Welcome back for “Part B” of my October 31st article.
Halloween feels like a paradox - both disturbing & strangely odd, all at the same time. There is such a morbid preoccupation with death and evil, yet our culture is terrified of dying!
In a manner of speaking, death knocked on my door at age 6. I was terrified! A door-to-door salesman came to our front step, and gave a presentation to my parents about advance-purchasing funeral plots. I had been hanging off my parent’s shirttails during his sales pitch. Immediately after he left, I lost my composure, weeping hysterically, clutching my parents.
“I don’t want you to die!” My inconsolable little heart could not process this possibility. I remember so clearly, my very authentic expression around the fear of death.
I speak tenderly to that “6-year old heart” in each one of us. In the most honest of moments, we feel anxious about our mortality. Our hearts weep for fear of the unknown.
Thirty-eight years later, I found myself facing death head-on. One Friday evening, I kissed our 17-year old sons, Jordan and Evan, goodbye, and sent them out the door to youth group. Twelve hours later, we were summoned to the hospital and discovered that they had died. Five days later, their coffins were lowered into the ground. Full stop. This was no Halloween movie, this was our reality.
The headstone inscription “Rest in Peace”, applies so much more to those of us who are left behind. How we toss and turn at night, wrestling with the harsh reality of our loved ones absence, and awareness of our own mortality. We desperately seek peace, comfort and reassurance about what happens after we die.
We live in a culture that does whatever possible to deny death or sanitize it. Woody Allen had a case-in-point, “it’s not that I’m afraid to die, I just don’t want to be there when it happens.”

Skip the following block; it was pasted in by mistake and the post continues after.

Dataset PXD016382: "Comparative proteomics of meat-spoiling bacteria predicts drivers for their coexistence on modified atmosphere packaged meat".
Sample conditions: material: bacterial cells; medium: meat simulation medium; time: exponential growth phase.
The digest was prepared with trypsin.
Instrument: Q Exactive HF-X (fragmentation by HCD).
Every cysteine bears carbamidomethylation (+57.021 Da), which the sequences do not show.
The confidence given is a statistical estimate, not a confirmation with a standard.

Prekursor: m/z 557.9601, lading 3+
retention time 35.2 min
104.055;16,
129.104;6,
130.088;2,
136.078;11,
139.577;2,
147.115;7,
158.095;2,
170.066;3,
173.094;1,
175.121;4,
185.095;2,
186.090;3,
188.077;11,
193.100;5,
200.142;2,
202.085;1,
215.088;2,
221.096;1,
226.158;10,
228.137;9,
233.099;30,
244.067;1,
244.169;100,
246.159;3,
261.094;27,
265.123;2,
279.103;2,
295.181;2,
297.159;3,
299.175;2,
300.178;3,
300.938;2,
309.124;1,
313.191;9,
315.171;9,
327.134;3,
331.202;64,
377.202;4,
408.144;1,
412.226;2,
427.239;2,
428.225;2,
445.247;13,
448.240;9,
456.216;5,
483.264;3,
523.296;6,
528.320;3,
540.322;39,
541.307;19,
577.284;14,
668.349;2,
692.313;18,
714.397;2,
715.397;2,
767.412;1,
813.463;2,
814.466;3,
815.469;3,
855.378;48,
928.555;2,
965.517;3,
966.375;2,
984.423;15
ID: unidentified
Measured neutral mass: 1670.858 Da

I have become convinced that the scriptures are true: “He has put eternity in our hearts” (Ecclesiastes 3:11). God has made us eternal beings. Though death is unyielding, the grave is not the grand finale! There is something more beyond this finite world we live in. Since laying our boys to rest, I realize that death sets off a homing-signal for eternity.
Josh McDowell summarizes my convictions so well: “Christ’s resurrection is the great hope that Christianity offers to a hopeless world – forgiveness of sin and an afterlife with God, free of pain and suffering and filled with boundless joy.”
My friend, it all hinges on the historical fact that Jesus rose from the grave. He triumphed over the final enemy, death. His demonstration of power ultimately stamps the word “truth” over every word that Jesus said! And, interestingly, Jesus actually has a great deal to say about the afterlife in the Bible! I could write a book about it!
This is Jesus’ promise: “Truly, truly, I say to you that whoever hears my word and believes in Him who sent me has eternal life. He does not come into judgement but has passed from death to life.” (John 5:24)
God provides eternal security to those who trust in Jesus’ death and resurrection for the forgiveness of their sins. I am able to lift my gaze up confidently toward the promise of heaven.
How do I live life fully now, in preparation for eternity? As I face the challenges and hardships of life, I prompt myself frequently to check my lenses! Is my vision clear?
I must remind myself, “how does God see me?” Loved... accepted... chosen... He has a purpose for my life - right up until my last breath. He offers the gift of forgiveness, putting me in right standing with holy God. I need not fear judgement! These truths buoy me up and carry me through.
I have an expectant focus on eternity ahead. In heaven, “God will wipe away every tear from their eyes; there shall be no more death, nor sorrow, nor crying. There shall be no more pain, for the former things have passed away.” (Revelation 21:4)
Interested to hear Jason, my husband, share his story? As a keynote speaker in 2016, he shares about tragedy, death, heaven, and our eternal hope.